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What Can I Give my Rat for Mites?

Have you noticed your rat scratching themselves a lot more lately? Could it be parasitic mites or something else? What can you give to your rat for mites? Read on to find out.

What Are Mites?

Mites are tiny arachnids (cousins of spiders) found worldwide. Many are parasites that live on the skin of other animals, like dogs, cats, humans and rats. Parasitic mites are commonly categorised into surface mites that reside on the outside of skin, and burrowing mites that dig into the skin to feed or lay eggs. Mites cause disease by directly damaging skin, resulting in redness, itching and pain. Some animals can be hypersensitive or allergic to mites or their faeces. Some mites will also spread other diseases to their hosts. 

Many mites are found on hosts in low numbers (commensals), not causing a disease (healthy humans have normal facial mites, for example). However, older or younger animals, or those with a weak immune system are more likely to have disease caused by mites. 

What Mites Do Rats Get?

There are many species of mites that can infect rats. The most common is Radfordia ensifera, also known as the rat fur mite. R. ensifera is a surface mite. It commonly leads to disease by causing the rat to itch. This leads to overgrooming and hair loss, ulceration and crusting of the skin, and secondary infections. It tends to localise to the head and neck. It has been reported that, if untreated, infections can result in chronic inflammation, a shorter lifespan, reduced weight, reduced fertility, or the need to put the rat to sleep/euthanise.

Another other common mite is Notoedres muris, which is a burrowing mite living in a rat’s skin. N. muris causes itchy warty lesions, crusting and self-trauma, commonly on the ears, nose, tail, genitals and legs. Other mites that can infect rats include Sarcoptes scabei, Trixacarus spp., Myobia musculi and Demodex spp.. Note that some of these – such as Sarcoptes or scabies – can theoretically infect humans (zoonotic infections).

Mites are highly infectious to other rats, so if one rat has mites, it’s likely the others will too. Always treat all in-contact animals. However, certain mites are normal in low numbers, as we mentioned above – this may mean that a very old or young or sick rat may show disease caused by mites without the others showing any disease. Stress and other diseases will also make mite infestations more likely.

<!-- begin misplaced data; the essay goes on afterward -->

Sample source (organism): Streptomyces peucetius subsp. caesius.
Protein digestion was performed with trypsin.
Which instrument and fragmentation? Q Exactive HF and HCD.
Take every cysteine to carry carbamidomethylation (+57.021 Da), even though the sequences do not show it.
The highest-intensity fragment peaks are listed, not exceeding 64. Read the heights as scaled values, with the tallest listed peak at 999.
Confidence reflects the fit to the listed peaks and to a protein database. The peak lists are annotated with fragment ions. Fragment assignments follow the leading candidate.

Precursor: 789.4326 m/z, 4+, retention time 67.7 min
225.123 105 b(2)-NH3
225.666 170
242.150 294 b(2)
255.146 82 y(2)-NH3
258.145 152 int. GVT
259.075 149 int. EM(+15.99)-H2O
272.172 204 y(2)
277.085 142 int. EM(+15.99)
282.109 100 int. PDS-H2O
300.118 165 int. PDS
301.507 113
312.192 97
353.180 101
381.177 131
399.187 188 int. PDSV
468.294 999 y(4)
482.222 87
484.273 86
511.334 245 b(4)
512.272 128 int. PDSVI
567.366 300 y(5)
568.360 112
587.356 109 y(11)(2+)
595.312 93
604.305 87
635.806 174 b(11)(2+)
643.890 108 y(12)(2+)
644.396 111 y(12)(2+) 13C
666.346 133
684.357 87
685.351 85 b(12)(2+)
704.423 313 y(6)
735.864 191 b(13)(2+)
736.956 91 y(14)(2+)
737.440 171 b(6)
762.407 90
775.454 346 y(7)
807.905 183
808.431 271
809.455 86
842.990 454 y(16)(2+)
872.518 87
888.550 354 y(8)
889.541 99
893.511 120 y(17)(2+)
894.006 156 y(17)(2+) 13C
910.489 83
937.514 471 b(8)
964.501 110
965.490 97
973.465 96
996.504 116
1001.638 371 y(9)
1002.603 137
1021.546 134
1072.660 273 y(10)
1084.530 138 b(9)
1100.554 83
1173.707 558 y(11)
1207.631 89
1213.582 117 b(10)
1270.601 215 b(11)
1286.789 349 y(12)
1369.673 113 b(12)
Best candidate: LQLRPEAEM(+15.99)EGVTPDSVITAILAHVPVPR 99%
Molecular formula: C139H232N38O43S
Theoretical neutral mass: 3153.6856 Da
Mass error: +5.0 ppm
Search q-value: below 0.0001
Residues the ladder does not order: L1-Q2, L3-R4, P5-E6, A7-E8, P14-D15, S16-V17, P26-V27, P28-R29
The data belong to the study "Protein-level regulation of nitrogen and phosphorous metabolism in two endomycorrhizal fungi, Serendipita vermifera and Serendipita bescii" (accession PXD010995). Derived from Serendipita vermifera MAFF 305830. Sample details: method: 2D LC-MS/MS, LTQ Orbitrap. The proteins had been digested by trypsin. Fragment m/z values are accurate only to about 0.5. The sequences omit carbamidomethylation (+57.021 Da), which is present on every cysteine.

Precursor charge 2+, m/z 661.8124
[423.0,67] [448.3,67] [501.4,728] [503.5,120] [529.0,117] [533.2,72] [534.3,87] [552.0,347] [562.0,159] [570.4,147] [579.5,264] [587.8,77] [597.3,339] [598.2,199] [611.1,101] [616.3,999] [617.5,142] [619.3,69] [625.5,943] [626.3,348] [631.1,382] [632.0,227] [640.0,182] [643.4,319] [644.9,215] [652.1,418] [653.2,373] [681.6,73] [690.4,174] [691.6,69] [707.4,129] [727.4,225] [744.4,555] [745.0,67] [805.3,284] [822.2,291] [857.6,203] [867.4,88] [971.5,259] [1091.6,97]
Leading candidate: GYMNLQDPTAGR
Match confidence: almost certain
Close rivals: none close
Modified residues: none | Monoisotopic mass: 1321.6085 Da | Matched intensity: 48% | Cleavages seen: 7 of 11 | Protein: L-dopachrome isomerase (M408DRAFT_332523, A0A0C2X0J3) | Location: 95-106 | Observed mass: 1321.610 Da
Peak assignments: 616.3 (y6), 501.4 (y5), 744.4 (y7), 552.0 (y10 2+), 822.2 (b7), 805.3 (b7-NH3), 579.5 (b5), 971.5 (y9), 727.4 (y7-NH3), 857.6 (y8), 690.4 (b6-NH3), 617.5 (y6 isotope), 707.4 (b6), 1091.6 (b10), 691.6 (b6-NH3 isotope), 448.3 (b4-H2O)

How Can I Identify and Treat Mites?

Rat mites can be diagnosed by a vet in a few different ways. Firstly, any group of rats with similar skin disease may have mites, as well as any old, young or sick rat with skin problems. We can sometimes spot mites living on the skin by taking samples from your rat – this may involve plucking hair, using Sellotape on the skin or gently scraping the skin using a scalpel blade. We can then look at the material under the microscope to spot any mites. However, there are two problems with this. Firstly, not seeing mites does not rule out infection, as mites can be hard to find via these tests, especially if there are only a few present on the rat. Secondly, seeing mites does not confirm mites are causing disease, as remember that some mites are found on healthy rats normally. 

In laboratory settings, mite infestations can also be diagnosed via collecting samples from the skins of dead animals. Some mites can also be detected via DNA testing from rat fur or bedding. However, these methods are not practical for pet rats, so unlikely to be offered by your local vet.

Mite infections can generally be treated with topical anti-parasitic drugs

They commonly contain ivermectin, selamectin or permethrin. There are a few products designed and licensed for rats, often given as a drop on the back of the neck two weeks apart. These drugs can also be found in products for dogs, cats and other animals. But never use them without guidance from a vet first, as the doses are likely to be dangerously high for tiny rats.

Once mites are diagnosed, it is also a good idea to clean your rat’s cages and bedding much more frequently for a time. It will be difficult to remove all mites in the environment, but cleaning will help. You could also consider cutting your rat’s claws shorter, so they are less likely to cause themselves damage. 

Could My Itchy Rat Have Another Problem?

Mites aren’t the only disease that can cause skin problems in rats. Other parasites can result in similar disease. Lice are rare, but do occur, again mainly in the very old or young. These can be treated with ivermectin or similar products, like mites. Fleas are also seen and tend to spread from pet dogs or cats in the house – these can be treated on the rat, and treating the other animals too will help. 

Bacterial skin infections are not uncommon, as in dogs and cats, but tend to be secondary to a primary disease (such as mites) that causes self-trauma. The most common bacteria are Staphylococcus aureus. Infections can result in abscesses in severe cases. They can often be treated with antiseptics, antibiotics and treating the primary problem. 

Behavioural problems, such as stress causing overgrooming, and bites from other rats, can break the skin and result in itchiness and infections. There are also certain forms of cancer that, while rare, can result in pain and irritation of the skin.

References and Further Reading:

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